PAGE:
Animal Welfare Act Violations at Ivy League Universities
A report from the Physicians Committee for Responsible Medicine
Findings | Review Process | Detailed Results | Discussion | Recommendations | References
Research Misconduct Score
To rate Ivy League universities on their Animal Welfare Act compliance, PCRM developed the Research Misconduct Score (RMS). First, PCRM gathered Ivy League animal facility inspection reports from 2008 to July 2011 available in the United States Department of Agriculture (USDA) Animal and Plant Health Inspection Service (APHIS) database. Combing through the reports, PCRM counted the total number of violations, repeat violations, and severe violations—incidents of unplanned animal death, injury, or malfeasance that could result in death or injury. Unlike APHIS, which counts similar events as a single violation, PCRM counted each incident separately to achieve a more accurate picture of each school’s misconduct.
The Animal Welfare Act is the only federal law that applies to animals used in experiments. It sets standards for animal care. The standards are minimal and do not even cover rats and mice, the most commonly used animals in laboratories, or birds and reptiles.
Once Animal Welfare Act violations had been categorized and totaled, PCRM weighted each school’s violations based on severity. Nonsevere violations were given one point, repeat violations were given two points, and severe violations were given three points. Research Misconduct Score values were calculated by adding the number of points at each school, and a higher Research Misconduct Score indicated a worse pattern of Animal Welfare Act violations.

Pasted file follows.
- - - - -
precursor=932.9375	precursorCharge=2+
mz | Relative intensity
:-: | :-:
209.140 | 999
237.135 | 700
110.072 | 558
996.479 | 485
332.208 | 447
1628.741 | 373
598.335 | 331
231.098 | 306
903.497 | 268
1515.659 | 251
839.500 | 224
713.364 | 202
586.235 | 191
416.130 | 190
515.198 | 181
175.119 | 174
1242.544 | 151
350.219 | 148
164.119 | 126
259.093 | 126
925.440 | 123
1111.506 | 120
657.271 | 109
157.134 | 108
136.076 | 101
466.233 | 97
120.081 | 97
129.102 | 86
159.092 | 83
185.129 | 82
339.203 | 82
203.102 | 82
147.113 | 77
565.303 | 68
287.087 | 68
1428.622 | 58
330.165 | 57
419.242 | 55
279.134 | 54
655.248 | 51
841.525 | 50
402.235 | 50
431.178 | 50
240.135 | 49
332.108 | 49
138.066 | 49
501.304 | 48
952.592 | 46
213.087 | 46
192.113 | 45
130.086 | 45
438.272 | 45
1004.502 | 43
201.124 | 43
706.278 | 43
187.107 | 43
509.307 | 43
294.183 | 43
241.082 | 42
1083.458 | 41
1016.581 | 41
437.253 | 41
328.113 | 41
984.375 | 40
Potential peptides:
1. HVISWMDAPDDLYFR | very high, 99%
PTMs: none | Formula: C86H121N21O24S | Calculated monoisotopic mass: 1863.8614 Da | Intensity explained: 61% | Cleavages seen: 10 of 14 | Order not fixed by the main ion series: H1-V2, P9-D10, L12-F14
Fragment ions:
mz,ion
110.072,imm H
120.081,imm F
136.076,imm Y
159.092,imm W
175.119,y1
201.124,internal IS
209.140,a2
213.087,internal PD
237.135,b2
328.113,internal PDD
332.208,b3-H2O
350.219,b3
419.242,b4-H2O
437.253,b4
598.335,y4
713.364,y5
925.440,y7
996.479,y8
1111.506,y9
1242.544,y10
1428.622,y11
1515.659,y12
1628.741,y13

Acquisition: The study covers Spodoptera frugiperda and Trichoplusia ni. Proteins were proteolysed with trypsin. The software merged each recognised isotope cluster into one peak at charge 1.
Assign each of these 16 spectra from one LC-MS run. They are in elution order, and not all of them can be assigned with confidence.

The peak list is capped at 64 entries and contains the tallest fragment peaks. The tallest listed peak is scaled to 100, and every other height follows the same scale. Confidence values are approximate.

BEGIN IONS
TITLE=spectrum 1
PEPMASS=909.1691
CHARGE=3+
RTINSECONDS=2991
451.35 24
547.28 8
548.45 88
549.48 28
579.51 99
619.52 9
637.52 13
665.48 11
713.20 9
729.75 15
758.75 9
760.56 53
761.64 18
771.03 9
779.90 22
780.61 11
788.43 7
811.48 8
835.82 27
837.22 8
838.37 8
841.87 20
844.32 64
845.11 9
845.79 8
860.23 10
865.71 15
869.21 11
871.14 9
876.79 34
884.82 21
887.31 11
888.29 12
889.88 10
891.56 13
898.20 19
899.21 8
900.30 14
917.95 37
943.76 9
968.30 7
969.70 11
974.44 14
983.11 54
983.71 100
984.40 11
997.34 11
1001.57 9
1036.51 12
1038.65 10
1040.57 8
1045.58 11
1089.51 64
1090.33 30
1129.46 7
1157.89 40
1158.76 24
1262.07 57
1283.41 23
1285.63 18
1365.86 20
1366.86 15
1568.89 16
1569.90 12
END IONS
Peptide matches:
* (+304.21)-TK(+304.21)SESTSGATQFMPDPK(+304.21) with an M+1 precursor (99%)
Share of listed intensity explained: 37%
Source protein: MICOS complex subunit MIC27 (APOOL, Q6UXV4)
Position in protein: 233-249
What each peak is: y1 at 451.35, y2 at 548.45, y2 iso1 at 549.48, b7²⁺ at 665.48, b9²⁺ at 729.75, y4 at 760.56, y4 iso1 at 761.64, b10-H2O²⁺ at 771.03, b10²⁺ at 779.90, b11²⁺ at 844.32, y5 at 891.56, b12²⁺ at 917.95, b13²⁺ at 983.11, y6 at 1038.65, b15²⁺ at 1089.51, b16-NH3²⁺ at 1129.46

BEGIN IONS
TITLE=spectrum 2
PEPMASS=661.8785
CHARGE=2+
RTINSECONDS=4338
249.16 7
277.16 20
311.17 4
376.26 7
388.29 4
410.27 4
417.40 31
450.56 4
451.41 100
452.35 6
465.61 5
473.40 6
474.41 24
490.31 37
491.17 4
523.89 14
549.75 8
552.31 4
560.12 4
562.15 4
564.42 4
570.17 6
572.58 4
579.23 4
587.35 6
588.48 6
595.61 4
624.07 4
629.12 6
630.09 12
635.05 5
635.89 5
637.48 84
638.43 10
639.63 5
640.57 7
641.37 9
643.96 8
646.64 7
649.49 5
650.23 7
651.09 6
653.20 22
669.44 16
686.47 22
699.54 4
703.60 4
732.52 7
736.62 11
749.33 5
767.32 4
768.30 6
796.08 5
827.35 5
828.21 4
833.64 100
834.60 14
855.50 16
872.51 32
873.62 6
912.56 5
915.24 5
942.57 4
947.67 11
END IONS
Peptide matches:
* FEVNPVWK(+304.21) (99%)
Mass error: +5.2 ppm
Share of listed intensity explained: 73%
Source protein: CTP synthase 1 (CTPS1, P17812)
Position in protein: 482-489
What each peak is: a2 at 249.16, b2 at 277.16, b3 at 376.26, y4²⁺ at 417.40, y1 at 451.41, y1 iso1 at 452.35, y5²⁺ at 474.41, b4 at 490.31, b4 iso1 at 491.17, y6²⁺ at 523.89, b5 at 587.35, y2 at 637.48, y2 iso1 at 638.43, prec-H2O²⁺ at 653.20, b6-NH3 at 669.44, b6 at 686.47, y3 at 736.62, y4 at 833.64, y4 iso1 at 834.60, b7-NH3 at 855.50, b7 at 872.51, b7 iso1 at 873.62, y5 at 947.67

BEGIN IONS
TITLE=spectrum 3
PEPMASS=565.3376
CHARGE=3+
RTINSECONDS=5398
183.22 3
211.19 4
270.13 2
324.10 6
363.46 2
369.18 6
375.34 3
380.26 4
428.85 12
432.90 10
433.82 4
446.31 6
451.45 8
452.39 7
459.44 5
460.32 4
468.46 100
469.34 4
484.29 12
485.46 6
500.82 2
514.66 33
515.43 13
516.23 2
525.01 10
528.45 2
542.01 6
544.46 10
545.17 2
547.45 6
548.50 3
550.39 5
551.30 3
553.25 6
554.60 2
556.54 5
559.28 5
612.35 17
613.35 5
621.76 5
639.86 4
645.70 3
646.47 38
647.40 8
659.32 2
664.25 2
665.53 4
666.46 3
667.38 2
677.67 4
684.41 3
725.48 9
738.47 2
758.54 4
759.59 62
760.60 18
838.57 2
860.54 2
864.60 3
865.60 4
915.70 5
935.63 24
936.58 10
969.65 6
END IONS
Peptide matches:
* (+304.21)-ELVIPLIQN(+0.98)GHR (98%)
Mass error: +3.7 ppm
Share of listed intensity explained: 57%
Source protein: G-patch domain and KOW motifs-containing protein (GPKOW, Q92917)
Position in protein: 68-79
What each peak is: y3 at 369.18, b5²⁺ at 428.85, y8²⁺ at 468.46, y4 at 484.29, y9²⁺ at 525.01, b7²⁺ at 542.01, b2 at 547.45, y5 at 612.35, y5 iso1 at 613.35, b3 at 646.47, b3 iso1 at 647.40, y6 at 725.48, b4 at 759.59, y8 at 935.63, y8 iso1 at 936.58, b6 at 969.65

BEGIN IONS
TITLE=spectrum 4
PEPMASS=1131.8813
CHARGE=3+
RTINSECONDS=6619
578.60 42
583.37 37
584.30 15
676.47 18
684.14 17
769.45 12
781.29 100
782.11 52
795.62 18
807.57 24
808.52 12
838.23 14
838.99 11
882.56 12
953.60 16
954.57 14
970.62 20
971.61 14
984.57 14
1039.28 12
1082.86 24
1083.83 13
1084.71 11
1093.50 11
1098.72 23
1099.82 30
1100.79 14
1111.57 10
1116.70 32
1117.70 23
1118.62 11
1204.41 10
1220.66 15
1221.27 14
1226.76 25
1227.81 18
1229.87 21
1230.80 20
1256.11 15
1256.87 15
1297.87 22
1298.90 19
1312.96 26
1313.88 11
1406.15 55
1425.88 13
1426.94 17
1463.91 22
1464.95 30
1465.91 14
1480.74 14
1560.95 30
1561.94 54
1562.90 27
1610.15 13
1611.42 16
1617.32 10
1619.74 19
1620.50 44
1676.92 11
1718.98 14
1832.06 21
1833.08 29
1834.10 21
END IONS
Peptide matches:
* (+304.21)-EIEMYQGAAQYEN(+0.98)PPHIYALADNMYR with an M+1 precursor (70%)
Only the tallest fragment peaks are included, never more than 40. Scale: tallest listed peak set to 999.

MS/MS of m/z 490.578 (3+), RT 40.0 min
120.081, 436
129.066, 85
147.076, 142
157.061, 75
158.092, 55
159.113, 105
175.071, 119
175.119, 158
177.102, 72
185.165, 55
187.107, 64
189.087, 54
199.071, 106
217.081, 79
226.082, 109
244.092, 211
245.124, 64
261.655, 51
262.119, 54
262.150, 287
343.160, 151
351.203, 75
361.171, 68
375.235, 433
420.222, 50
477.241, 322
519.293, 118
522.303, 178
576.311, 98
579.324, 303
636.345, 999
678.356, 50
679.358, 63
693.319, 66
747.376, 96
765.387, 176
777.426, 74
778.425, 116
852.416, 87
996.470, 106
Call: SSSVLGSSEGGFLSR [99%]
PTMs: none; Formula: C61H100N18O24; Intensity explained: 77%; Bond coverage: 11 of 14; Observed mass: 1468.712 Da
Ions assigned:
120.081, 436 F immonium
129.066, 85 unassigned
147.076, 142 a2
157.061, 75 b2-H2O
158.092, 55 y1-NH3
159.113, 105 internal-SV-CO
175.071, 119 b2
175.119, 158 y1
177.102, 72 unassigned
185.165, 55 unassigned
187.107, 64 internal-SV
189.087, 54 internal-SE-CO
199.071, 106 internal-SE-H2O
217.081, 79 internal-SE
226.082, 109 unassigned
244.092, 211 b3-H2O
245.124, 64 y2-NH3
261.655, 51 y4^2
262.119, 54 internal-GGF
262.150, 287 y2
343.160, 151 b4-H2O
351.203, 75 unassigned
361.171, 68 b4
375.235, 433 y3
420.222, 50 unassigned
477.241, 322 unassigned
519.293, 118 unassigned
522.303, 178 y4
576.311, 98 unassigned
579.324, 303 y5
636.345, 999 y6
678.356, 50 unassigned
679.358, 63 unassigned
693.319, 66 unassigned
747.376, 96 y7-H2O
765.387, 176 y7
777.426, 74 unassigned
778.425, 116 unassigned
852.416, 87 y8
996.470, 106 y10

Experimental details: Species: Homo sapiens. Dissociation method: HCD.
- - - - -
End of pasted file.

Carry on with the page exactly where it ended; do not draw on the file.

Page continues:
Research Misconduct Index
To further describe Ivy League schools’ misconduct and to highlight their misuse of public funding, PCRM calculated the Research Misconduct Index (RMI), a function of each school’s Research Misconduct Score and amount of National Institutes of Health (NIH) grant money.
To collect NIH funding data, PCRM used NIH’s Research Portfolio Online Reporting Tools (RePORT) database to search for awards to each school and its faculty for fiscal years (FY) 2008, 2009, and 2010. In cases where a university’s medical school was listed separately by APHIS from the main university (Columbia University, Cornell University, and Harvard University), the medical and undergraduate schools’ funding amounts were combined. For the best estimate of how much money each university received specifically for research each year, only grants with the “research” funding mechanism were included; training, fellowship, construction, contract, and other miscellaneous awards were not counted, though some of these funds support the animal research examined in our report.
Preliminary FY2011 funding information for each school, also available via NIH’s RePORT database, was downloaded and examined in July 2011 to find grants with the “research” funding mechanism as well. This method allowed the length of the funding period covered to match the length of time covered by APHIS inspection reports.
FY2008-FY2011 funding totals were divided by $100,000,000 to calculate units of funding received by each school in a manner that produced whole numbers for the Research Misconduct Index. Then, each school’s Research Misconduct Score was divided by its units of funding to calculate the Research Misconduct Index. A higher Research Misconduct Index score indicated a worse pattern of misconduct per amount of NIH funding received.
In addition to determining the Research Misconduct Score and Research Misconduct Index, PCRM researchers reviewed each Ivy League school’s annual reports to the USDA to find out how many animals are at risk at each school. These reports include each institution’s number of animals covered by the Animal Welfare Act and classify the pain levels of experiments for which each animal was used. The sobering numbers below represent the total number of covered animals used by each Ivy League school from FY2008-2010. Though more than 47,000 Animal Welfare Act-covered animals were at risk during the reporting period, this is the only the tip of the iceberg because more than 90 percent of animals in research laboratories are not covered or calculated by the Animal Welfare Act.3